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Volume 22 • Issue 1 (2019)

Questioning for Meaning: Enhancing Questioning Strategies of Teacher Candidates through the Understanding by Design Approach

Victoria Seeger, Sue Wood and Dustin Romans

Understanding, crafting, and asking questions is a critical skill for all teachers, maybe even more so for social studies content, an area where educators may lack broad, in depth knowledge of the content. Having the ability to ask high level, critical thinking questions of students takes time and practice and a skill not often mastered or present in teacher candidates or new teachers. Even many seasoned teachers have difficulty asking questions that promote thinking and assist students in making connections about their learning. When teacher candidates learn about questioning through a specific model promoting deeper thinking through critical questioning, their thinking about questions and questioning changes. Consider this vignette as a teacher candidate discusses questioning in a social studies methods course while learning the basics of lesson design.

A Vignette about Questioning

As part of her instruction in a social studies methods course, the faculty member explained Mager’s ABCD (1997) model of writing learning objectives, A representing the audience, B the expected behavior, C the condition under which the objective would be accomplished, and D the degree to which the objective would be accomplished. The instructor went on to emphasize the importance of distinguishing between a learning objective and a learning activity. Finally, the instructor adamantly discussed the importance of writing the learning objective before the learning activities are designed. Upon completion of the instructor’s discussion about learning objectives, one of the students in the classroom raised her hand and respectfully asked, “Professor, I understand what you are telling us about writing objectives prior to writing the learning activities, but it seems to me that the ABCD process asks us to determine the condition under which the objective will be accomplished while we are designing the objective. Can we really determine the condition prior to at least thinking about the activity? Would it not be better to say that our learning objectives should include A, B, and D, and that we will determine the condition as we design meaningful learning activities?”

The instructor was impressed by the insight exhibited in asking the question. After several years of teaching the ABCD model of instructional objective design, this question had never been posed. Most teacher candidates simply accept the instructor’s description and expectations around using the Mager (1997) model of objective writing. It gave pause to wonder about the ability of most teacher candidates to develop and frame questions and also what to wonder about the impact of this student’s recent participation in an intense two-day workshop conducted by Dr. Jay McTighe, explaining the Understanding by Design (UbD) curriculum design model. The two ideas were explored and became the impetus for developing this article. We will first briefly explore research that has been conducted to determine the ability of teacher candidates to frame meaningful questions, followed by a summary of the results of the interviews of the four students who attended the McTighe workshop to determine their perception of the impact of the two-day workshop on their own questioning abilities.

The Critical Nature of Teacher Questioning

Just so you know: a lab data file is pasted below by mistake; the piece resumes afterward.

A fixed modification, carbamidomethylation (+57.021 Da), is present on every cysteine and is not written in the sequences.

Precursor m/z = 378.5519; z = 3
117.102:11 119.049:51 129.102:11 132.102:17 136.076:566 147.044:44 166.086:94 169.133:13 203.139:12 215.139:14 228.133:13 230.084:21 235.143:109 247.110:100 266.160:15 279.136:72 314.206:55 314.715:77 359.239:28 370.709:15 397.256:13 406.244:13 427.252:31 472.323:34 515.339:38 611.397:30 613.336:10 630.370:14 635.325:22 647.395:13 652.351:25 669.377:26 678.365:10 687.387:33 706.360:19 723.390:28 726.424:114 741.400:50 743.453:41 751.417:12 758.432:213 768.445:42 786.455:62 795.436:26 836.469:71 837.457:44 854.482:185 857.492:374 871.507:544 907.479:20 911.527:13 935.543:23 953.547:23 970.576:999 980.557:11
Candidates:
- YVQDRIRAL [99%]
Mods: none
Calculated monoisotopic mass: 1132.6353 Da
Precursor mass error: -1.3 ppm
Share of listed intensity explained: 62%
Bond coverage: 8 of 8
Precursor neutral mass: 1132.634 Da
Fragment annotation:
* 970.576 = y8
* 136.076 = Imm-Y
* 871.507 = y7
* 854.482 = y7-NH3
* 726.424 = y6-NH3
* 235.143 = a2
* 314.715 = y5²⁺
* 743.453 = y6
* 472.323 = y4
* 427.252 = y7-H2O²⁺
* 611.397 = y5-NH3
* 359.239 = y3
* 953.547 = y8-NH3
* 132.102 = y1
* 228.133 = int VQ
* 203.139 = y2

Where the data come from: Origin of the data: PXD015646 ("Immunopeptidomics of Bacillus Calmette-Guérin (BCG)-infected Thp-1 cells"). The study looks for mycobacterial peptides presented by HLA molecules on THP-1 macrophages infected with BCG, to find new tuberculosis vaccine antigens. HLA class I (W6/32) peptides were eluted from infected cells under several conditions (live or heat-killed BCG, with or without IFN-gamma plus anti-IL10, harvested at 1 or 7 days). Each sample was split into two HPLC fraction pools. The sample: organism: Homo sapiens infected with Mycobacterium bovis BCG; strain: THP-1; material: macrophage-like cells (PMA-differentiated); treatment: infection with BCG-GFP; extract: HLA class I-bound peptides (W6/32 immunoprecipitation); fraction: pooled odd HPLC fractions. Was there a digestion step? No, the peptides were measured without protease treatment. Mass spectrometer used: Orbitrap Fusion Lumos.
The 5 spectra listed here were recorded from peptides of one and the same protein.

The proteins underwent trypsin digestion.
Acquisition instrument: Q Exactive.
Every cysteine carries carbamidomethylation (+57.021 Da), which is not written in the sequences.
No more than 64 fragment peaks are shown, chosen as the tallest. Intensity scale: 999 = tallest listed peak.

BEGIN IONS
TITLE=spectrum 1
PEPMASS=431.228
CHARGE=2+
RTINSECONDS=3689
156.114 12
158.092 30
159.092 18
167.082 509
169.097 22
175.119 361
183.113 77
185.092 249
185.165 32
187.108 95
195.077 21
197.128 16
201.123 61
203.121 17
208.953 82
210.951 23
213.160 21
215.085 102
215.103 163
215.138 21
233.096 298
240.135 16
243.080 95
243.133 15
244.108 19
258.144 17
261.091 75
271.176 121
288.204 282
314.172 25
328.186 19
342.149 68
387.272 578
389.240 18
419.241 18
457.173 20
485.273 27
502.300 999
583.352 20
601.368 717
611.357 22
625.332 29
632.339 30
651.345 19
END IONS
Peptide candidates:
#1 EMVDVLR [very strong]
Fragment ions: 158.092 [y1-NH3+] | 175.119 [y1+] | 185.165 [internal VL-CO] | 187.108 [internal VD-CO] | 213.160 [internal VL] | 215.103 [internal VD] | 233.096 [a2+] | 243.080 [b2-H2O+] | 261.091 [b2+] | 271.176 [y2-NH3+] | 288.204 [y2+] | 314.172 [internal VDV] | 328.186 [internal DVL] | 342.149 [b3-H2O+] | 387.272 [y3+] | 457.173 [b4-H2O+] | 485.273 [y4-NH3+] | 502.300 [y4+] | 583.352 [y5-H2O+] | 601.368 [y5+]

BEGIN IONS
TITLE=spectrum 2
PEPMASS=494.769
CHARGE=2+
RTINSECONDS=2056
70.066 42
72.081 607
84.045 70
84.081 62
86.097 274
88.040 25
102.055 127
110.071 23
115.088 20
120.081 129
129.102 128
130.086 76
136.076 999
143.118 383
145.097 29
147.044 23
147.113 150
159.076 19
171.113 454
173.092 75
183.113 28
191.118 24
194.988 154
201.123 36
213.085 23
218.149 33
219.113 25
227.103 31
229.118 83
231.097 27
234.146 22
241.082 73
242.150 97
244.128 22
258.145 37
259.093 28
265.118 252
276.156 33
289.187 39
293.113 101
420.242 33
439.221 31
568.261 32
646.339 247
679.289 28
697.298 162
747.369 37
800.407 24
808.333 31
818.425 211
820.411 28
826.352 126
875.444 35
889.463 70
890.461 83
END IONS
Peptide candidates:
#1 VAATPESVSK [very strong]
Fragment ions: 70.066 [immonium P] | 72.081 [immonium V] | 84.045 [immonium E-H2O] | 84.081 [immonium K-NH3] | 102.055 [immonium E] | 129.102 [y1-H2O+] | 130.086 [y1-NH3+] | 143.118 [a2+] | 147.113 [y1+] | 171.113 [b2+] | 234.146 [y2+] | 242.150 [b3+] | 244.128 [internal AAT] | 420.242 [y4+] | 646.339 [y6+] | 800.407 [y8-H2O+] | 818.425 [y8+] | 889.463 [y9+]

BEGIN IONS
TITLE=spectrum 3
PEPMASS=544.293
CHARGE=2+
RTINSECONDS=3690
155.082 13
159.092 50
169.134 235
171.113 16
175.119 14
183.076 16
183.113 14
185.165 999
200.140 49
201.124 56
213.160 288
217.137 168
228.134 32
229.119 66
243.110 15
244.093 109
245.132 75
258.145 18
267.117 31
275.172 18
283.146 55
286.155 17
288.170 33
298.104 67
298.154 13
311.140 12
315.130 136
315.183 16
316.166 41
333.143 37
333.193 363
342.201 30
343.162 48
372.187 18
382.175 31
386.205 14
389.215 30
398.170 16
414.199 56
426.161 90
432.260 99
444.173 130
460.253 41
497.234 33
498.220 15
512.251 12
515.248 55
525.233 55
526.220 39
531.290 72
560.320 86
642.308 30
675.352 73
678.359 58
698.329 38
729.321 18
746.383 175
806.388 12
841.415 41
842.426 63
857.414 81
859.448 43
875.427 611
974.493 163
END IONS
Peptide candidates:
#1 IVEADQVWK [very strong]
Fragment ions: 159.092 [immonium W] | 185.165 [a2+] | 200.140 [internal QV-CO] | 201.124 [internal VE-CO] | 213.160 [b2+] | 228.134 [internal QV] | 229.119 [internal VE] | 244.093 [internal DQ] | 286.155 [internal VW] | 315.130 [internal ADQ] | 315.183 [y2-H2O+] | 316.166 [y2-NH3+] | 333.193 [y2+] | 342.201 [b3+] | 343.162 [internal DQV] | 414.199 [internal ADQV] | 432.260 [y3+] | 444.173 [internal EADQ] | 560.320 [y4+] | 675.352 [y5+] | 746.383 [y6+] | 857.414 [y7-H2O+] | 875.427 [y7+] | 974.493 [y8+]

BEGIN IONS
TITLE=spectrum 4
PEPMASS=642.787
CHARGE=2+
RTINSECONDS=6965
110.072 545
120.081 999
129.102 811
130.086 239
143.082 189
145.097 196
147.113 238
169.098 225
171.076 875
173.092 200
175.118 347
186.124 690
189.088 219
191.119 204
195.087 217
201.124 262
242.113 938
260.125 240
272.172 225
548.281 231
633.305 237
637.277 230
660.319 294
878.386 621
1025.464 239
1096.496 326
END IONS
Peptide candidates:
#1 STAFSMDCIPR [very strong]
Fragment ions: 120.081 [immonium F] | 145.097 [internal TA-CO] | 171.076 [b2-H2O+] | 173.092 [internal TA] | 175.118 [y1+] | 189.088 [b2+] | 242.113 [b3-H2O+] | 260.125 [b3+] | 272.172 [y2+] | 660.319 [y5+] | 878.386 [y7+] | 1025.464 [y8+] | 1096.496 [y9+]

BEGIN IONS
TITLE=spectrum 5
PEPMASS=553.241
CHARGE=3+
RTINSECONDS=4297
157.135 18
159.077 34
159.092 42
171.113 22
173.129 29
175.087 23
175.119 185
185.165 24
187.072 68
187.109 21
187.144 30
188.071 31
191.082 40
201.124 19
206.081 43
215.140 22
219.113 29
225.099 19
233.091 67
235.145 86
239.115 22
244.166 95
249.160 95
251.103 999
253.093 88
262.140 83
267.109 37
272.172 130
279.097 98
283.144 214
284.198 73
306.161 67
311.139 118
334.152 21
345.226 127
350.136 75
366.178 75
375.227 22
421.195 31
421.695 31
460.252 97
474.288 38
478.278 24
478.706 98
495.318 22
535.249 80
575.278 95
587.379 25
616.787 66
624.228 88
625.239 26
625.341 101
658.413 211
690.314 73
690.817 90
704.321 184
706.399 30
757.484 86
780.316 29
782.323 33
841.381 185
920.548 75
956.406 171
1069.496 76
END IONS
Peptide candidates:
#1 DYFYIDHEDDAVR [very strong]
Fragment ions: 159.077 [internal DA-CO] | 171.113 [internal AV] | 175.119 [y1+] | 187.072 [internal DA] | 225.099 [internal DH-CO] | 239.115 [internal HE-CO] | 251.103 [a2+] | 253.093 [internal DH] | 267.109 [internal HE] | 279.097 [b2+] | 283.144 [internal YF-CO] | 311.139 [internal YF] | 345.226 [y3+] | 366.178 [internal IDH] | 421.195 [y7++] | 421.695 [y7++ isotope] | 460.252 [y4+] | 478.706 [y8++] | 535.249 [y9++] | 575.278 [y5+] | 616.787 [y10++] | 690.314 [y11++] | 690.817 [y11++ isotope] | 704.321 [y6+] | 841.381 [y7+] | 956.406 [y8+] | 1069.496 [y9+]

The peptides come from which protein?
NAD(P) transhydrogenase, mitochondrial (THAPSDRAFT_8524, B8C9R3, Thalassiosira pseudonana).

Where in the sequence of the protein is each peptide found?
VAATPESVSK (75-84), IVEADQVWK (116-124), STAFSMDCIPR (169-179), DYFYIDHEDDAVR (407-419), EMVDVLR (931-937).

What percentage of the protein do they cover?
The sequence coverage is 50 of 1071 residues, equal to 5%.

Research over the past 30 years has revealed the significance of a teacher’s ability to ask questions to increase student achievement. We know that teachers who can question effectively across the levels of Bloom’s (Anderson, Krathwohl, Airasian, Cruikshank, Mayer, Pintrich, Raths & Wittrock, 2001) taxonomy are better able to determine the depth of children’s thinking. A good question may mean the difference between constraining thinking and encouraging new ideas, and between recalling trivial facts and constructing meaning (Kamii & DeVries, 1978; Kamii & Warrington, 1999; Schwartz, 1996; Stone, 1993). We also know that even though research is clear about the importance of including questions from the higher levels of Bloom’s taxonomy, the predominant types of questions being asked in classrooms across America remain at the factual level (Kamii & Warrington, 1999; Schwartz, 1996; Stone, 1993).

Related to social studies, Parker (2011), notes the critical nature of teachers being skilled at asking questions as an assessment tool and the ability to ask questions is essential to any strategy a teacher is using with students in the classroom. As with any skill, to be good at questioning, one must practice in order to assist teachers with understanding and to help them dig deeper to further explain their responses (Parker, 2011). Van Cleaf (1991) discussed the ability to facilitate good social studies discussions by extending “the effectiveness of questioning techniques” (p. 234). He further explains questions that are not well thought out can be misleading, confusing and lead to answers that are incorrect (Van Cleaf, 1991). Both Parker (2011) and Van Cleaf (1991) discuss the Socratic nature of questioning to take students beyond what they currently know to deeper understanding. And, Parker (2011), notes that teachers do not necessarily have the answers, but the questions.

How well do teacher candidates’ question? While the research into this idea is rather sparse, there are at least two ideas that could be further explored. Both ideas reveal the significance of pre-service preparation in fostering the kind of deep questioning skills that will serve to increase student achievement.

Ralph (1999a; 1999b) synthesized the body of research on oral questioning skills of teachers and found that the following processes provide the cornerstones of effective oral questioning and that instruction in these skills needs to be included in teacher candidate preparation programs: 1) to ask questions to gauge student understanding; 2) to pose clear, concise questions; 3) to use a variety of “cognitive levels” of questions based on Bloom’s (Anderson, et al, 1991) taxonomy; 4) to implement a pattern of directed questions with adequate wait-time (rather than patterns of “undirected” or “targeted” questions); and 5) to distribute oral questions equitably in a group.